So having this in place ahead of time, even if there’s a surprise lay off or someone loses their job in these types of crisis situations, they know what to expect, and even if they’re not ready to engage as an alumni immediately, knowing what exists and being really aware of the benefits to them, they may come back and they may be more interested in being an engaged alumni or taking advantage of some of the benefits that are afforded to them, or creating value to the employer.

CURT NICKISCH: Let’s talk about how you get this through at an organizational level and just as a manager, I find it interesting that you say that managers have to be prepared to have more of these conversations to discuss the reality that somebody may not be there long-term. And I’m just curious how you would hear a conversation like that go?

ERIN MAKARIUS: I think it should be part of continuous development and professional development opportunities. So often managers have career discussions with employees to talk about their current performance and future career goals. And so if you make it part of this continuous conversation, it becomes a little bit less awkward and more just part of the annual process, or even more often than that, of really having discussions about the career and the future opportunities. And that could be within the organization or beyond.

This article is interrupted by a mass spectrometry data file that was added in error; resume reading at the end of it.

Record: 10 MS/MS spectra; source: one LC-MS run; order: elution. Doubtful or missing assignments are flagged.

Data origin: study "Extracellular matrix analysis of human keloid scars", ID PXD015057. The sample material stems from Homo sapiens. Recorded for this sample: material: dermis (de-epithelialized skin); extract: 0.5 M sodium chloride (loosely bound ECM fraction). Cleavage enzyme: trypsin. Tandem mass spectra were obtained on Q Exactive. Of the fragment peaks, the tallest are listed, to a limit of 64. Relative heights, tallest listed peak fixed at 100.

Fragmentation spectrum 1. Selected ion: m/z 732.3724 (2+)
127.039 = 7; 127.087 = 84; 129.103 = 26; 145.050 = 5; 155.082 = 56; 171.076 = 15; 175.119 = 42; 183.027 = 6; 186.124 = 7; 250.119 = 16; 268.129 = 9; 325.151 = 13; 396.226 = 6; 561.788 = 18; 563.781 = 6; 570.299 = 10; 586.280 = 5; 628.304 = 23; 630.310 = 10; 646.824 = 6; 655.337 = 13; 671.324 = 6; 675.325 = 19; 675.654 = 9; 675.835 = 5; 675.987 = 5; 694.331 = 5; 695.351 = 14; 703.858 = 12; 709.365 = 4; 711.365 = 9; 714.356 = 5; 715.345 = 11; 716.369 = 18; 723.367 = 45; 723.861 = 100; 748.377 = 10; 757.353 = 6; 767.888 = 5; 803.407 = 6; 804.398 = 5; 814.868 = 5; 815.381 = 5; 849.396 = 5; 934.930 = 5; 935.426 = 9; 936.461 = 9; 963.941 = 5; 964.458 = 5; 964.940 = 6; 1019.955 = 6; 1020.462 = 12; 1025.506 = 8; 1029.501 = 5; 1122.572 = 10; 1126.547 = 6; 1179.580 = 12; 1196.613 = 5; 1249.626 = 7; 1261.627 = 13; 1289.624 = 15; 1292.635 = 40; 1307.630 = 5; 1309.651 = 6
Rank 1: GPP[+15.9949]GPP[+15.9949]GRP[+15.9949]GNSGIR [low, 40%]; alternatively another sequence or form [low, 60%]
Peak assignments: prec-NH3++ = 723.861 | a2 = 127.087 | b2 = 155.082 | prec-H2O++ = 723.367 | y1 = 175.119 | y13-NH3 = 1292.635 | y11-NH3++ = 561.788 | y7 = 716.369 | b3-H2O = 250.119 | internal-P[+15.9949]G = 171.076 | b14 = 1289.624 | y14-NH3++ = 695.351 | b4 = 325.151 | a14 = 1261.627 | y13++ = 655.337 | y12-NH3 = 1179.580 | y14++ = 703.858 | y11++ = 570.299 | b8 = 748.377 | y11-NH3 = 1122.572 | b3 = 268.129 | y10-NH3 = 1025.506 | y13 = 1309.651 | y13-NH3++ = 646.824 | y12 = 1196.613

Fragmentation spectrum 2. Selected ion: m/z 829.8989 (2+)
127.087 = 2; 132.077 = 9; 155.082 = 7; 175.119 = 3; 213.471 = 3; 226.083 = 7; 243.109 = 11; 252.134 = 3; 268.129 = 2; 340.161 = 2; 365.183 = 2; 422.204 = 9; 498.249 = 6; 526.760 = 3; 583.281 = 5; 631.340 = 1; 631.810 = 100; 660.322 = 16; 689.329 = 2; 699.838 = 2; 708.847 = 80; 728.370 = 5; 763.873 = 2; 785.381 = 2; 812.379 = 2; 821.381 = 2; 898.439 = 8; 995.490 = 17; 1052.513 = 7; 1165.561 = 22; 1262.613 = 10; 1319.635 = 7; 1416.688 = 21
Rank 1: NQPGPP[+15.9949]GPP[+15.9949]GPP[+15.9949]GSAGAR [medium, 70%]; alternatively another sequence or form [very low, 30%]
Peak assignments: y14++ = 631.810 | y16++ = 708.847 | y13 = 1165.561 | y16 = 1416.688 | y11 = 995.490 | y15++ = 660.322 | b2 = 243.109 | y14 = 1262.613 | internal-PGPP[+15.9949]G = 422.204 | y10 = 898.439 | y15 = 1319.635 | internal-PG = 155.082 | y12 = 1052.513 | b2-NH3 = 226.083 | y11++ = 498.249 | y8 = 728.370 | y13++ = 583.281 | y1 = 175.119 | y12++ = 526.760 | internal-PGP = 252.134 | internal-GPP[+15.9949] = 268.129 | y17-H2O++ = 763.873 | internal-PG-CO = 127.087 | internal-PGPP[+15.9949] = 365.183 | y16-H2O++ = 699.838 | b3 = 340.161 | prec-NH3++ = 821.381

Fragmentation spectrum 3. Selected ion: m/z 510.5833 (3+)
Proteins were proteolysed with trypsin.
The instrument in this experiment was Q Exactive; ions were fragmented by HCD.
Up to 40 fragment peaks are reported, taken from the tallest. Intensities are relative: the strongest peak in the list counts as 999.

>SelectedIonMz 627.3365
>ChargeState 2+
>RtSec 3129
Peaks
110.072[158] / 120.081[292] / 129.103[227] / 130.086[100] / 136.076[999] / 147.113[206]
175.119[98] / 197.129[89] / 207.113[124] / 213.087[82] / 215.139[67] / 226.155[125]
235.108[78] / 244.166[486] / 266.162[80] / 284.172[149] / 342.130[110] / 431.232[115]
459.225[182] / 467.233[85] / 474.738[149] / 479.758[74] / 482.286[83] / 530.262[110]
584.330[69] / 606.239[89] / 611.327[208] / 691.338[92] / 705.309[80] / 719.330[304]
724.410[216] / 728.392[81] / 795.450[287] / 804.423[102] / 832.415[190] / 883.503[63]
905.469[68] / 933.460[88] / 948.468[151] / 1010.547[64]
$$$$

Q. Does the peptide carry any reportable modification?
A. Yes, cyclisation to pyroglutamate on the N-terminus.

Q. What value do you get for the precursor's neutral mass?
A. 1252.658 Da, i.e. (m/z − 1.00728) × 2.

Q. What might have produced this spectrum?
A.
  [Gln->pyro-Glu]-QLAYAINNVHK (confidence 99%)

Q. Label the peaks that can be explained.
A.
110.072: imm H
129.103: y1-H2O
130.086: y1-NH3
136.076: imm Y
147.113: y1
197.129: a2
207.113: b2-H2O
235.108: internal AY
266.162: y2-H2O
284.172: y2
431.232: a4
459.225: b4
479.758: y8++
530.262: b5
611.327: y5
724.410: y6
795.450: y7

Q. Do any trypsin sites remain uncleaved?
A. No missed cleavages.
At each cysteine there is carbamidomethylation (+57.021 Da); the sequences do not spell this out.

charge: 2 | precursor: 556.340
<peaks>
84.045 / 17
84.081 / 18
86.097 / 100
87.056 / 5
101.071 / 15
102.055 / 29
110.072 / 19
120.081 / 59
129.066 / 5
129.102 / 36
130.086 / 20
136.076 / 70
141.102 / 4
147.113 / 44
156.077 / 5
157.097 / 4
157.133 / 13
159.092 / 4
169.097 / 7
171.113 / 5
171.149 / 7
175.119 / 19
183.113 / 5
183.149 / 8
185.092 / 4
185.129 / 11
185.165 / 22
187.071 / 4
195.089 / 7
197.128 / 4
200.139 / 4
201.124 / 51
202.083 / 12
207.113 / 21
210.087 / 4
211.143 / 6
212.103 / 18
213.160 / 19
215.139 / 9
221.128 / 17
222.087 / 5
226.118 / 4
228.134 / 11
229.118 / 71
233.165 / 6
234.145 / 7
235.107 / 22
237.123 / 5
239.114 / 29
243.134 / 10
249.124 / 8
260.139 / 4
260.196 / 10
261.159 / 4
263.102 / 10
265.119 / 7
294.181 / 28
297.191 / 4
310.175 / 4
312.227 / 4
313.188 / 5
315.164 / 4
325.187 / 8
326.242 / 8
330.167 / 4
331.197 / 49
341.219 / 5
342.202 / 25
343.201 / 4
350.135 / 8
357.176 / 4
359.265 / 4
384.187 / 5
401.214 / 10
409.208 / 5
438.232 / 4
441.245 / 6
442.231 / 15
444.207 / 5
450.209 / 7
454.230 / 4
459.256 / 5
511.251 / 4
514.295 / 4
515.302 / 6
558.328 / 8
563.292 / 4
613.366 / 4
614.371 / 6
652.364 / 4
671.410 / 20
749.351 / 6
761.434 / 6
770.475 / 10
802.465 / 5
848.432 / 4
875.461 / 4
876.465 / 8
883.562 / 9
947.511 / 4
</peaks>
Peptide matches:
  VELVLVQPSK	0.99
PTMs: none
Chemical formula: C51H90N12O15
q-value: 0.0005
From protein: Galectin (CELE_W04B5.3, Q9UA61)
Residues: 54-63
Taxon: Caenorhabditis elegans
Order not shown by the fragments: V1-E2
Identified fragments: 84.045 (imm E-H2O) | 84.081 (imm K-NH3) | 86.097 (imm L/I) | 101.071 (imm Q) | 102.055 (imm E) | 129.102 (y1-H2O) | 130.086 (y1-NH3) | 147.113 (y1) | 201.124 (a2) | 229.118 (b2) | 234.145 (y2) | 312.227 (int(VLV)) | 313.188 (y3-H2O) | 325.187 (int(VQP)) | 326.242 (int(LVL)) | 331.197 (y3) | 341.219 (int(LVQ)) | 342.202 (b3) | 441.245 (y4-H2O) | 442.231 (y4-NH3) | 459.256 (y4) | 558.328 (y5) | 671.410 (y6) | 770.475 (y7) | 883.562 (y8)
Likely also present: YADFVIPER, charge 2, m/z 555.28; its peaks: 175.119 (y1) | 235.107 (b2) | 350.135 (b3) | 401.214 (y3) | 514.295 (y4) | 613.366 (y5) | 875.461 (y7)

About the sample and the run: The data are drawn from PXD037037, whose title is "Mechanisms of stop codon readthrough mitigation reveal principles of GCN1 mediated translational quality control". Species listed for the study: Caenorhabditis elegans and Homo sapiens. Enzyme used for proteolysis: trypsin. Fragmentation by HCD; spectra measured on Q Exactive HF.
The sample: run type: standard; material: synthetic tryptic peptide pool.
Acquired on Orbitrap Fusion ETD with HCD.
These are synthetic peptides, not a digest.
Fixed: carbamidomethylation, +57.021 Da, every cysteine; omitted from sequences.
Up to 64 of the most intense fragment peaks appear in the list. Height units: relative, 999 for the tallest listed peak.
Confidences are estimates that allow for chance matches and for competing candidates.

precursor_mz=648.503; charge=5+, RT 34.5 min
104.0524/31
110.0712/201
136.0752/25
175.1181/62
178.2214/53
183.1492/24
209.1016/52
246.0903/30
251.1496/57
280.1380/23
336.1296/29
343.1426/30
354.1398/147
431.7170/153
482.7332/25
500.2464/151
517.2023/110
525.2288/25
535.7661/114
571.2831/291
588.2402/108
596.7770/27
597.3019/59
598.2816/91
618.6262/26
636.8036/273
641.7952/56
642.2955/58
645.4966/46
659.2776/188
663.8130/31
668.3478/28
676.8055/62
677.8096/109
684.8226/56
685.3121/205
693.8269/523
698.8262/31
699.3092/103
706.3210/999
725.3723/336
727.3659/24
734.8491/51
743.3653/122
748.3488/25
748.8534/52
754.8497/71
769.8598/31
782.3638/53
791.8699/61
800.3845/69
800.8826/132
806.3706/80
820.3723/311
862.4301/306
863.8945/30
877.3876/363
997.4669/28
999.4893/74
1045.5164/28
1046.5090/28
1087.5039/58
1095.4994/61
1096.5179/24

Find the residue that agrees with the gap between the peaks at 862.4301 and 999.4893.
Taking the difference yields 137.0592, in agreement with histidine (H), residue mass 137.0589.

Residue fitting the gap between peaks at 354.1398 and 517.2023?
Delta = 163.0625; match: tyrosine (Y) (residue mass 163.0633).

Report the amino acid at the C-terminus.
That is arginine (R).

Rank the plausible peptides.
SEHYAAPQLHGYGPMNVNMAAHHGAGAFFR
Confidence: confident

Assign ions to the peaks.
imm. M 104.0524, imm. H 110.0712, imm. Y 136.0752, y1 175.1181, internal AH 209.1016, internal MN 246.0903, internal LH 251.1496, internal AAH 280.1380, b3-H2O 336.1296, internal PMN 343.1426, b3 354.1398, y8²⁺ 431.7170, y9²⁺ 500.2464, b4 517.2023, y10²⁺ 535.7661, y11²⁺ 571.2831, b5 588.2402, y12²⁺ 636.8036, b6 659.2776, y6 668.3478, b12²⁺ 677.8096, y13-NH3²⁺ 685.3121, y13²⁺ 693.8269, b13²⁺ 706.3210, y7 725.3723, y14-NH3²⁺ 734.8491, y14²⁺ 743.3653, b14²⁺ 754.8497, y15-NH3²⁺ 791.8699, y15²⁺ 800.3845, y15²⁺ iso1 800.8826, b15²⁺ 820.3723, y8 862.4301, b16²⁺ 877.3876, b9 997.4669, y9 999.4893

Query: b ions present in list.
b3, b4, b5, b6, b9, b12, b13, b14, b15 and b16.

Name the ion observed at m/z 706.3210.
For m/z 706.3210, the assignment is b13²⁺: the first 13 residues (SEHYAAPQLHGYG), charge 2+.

ALISON DACHNER: I completely agree. It could be as simple as asking someone, “What are your strengths that you don’t use in your role? Or what skills do you have that you wish you could bring to work? What types of challenges do you think you’re ready for, that we haven’t given you yet?” And just starting with the, how can we meet some of your needs here and then that starts the conversation about, okay, where might you need to go to do these things?